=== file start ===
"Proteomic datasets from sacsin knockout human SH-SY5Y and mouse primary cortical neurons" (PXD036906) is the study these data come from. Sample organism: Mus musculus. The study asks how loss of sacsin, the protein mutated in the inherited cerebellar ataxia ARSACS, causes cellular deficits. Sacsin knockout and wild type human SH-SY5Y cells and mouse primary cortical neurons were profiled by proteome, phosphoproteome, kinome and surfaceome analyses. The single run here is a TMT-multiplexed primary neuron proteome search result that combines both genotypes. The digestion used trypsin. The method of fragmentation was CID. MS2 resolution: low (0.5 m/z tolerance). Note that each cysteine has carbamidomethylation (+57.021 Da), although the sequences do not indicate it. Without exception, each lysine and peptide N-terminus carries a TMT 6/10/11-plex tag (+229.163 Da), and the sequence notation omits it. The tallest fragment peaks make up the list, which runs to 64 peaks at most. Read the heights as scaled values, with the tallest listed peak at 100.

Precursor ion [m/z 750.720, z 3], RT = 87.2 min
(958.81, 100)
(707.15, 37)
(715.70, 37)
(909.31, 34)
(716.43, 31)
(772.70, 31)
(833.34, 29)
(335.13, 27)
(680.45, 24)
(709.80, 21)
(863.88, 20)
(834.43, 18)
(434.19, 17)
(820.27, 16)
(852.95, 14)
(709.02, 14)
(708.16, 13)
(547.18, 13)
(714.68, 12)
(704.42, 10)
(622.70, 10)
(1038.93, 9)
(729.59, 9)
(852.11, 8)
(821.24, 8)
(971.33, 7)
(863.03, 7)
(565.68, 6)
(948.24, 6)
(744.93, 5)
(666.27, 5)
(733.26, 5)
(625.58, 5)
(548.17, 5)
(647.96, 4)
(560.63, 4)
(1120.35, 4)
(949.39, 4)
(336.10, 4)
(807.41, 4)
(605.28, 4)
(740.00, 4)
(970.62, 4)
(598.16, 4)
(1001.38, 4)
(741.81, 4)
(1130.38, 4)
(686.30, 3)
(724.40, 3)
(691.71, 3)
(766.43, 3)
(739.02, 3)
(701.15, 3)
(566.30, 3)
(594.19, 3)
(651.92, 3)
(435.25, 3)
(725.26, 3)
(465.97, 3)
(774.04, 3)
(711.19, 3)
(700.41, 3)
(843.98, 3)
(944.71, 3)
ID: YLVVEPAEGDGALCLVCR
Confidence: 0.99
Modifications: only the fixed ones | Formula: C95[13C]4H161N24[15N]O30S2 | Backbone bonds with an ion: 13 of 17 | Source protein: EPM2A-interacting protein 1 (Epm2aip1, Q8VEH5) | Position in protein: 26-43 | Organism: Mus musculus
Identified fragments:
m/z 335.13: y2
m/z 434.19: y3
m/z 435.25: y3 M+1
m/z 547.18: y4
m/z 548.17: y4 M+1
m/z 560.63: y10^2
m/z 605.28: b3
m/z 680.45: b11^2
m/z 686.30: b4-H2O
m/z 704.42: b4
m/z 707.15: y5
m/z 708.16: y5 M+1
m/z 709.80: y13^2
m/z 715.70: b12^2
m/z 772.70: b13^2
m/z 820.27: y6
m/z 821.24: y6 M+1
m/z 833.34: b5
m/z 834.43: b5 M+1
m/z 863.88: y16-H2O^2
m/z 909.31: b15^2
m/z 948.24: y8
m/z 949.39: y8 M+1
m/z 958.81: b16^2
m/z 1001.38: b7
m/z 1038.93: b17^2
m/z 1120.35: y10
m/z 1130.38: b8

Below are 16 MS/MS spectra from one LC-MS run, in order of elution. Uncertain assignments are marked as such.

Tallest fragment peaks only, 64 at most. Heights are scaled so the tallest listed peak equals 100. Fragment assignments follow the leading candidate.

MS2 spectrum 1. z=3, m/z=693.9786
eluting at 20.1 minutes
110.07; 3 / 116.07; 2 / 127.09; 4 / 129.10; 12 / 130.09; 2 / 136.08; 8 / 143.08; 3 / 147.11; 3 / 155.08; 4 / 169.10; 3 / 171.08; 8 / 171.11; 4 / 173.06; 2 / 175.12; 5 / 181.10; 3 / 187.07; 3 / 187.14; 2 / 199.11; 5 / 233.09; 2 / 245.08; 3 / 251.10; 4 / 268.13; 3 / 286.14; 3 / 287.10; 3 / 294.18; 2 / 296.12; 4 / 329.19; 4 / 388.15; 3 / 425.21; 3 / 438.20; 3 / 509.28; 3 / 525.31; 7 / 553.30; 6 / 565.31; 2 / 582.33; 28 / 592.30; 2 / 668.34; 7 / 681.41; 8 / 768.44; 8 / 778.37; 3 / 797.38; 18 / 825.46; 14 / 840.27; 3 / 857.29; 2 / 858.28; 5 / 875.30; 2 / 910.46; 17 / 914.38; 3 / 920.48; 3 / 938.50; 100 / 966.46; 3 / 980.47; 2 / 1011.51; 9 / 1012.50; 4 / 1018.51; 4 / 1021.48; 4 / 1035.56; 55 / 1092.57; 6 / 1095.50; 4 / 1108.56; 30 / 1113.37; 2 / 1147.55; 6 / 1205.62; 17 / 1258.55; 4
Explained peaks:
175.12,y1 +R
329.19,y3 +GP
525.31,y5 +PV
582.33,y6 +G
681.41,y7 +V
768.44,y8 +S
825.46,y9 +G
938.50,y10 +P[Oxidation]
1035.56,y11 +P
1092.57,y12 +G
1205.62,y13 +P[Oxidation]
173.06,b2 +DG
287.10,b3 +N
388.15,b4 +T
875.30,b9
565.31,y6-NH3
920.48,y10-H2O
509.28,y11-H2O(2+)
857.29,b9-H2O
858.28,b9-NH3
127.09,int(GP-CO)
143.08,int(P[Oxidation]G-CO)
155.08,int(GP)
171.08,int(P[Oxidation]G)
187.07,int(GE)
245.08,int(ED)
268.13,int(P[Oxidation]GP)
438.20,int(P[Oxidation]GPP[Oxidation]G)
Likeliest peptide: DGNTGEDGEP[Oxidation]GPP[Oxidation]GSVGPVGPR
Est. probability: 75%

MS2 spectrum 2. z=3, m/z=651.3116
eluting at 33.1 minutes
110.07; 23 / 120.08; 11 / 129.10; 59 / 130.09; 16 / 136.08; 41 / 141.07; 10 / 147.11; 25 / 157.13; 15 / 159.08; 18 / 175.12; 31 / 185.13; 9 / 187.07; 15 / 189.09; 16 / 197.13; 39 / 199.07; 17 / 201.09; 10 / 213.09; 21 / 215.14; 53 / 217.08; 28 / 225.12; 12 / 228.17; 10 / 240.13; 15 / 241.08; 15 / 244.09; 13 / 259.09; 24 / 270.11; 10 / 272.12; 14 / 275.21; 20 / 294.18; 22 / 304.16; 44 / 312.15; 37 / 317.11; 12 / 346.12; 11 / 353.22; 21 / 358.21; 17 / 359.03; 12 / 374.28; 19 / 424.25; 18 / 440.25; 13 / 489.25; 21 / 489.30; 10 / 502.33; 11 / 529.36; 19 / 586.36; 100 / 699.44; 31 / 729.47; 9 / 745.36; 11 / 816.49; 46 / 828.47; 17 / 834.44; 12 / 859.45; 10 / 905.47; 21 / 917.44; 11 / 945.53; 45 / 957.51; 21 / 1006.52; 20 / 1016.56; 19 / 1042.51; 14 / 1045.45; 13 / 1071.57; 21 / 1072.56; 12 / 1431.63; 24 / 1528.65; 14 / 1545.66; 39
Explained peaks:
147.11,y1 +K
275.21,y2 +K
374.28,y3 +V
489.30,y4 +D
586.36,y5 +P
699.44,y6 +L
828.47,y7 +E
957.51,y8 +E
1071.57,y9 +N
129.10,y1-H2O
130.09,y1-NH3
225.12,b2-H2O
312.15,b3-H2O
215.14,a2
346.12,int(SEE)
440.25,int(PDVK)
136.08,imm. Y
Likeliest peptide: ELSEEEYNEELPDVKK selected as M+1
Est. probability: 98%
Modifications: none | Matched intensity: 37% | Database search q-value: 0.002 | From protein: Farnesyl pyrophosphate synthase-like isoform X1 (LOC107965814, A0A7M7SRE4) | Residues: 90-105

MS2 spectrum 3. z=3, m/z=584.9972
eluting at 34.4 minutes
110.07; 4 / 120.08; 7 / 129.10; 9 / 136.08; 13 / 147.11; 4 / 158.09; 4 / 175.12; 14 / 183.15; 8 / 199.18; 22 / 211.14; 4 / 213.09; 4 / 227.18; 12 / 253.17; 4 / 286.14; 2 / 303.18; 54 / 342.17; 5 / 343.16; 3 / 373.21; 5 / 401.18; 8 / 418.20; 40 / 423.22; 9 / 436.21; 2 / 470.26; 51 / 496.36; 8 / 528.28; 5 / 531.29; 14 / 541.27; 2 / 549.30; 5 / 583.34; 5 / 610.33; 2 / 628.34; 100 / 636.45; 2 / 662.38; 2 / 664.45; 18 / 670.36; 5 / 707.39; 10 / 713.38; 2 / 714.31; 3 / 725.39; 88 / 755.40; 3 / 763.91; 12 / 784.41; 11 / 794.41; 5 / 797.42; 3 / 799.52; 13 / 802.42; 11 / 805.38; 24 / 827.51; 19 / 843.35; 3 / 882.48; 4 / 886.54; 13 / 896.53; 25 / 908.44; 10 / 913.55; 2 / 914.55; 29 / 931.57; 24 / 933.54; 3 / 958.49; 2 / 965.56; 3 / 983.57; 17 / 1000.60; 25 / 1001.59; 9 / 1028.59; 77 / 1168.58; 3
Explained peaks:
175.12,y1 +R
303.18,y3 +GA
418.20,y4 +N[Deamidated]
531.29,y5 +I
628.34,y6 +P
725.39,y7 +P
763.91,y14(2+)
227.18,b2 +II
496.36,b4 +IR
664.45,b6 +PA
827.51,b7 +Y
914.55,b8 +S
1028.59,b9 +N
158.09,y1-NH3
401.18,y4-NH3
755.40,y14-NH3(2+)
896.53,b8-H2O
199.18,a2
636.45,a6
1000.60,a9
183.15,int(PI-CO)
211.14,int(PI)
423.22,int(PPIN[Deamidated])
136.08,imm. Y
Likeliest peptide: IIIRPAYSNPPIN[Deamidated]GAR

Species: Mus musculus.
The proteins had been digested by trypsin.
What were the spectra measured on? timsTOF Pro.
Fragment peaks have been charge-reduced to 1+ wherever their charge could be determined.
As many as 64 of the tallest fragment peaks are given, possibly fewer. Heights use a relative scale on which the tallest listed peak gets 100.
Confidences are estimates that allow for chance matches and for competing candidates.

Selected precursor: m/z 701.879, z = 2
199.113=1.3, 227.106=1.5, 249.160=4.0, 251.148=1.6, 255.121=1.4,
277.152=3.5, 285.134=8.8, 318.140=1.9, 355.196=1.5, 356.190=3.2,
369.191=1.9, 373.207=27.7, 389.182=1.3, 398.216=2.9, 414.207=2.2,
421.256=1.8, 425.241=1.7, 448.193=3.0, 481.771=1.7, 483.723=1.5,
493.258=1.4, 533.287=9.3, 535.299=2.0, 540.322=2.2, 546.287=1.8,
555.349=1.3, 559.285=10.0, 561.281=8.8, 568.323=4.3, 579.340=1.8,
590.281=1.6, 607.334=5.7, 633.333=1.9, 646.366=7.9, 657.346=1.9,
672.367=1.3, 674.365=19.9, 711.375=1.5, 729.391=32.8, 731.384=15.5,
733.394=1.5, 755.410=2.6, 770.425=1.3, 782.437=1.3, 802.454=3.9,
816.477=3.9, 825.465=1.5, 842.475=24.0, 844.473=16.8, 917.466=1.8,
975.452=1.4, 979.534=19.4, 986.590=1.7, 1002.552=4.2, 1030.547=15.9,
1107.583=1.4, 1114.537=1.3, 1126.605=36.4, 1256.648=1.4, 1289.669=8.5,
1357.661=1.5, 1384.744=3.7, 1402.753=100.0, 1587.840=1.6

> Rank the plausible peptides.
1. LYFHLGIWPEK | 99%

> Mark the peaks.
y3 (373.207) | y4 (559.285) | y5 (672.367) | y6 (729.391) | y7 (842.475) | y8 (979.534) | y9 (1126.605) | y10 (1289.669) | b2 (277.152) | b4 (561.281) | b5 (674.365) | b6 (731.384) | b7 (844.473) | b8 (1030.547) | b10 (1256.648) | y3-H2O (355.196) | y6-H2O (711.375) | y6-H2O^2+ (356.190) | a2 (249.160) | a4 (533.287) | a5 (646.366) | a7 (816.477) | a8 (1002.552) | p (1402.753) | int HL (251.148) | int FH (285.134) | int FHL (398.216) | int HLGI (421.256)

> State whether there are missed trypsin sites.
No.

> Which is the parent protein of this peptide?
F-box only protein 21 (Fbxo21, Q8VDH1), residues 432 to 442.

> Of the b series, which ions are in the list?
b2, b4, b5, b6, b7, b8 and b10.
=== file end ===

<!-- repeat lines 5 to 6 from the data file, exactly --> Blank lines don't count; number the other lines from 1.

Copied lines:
(715.70, 37)
(909.31, 34)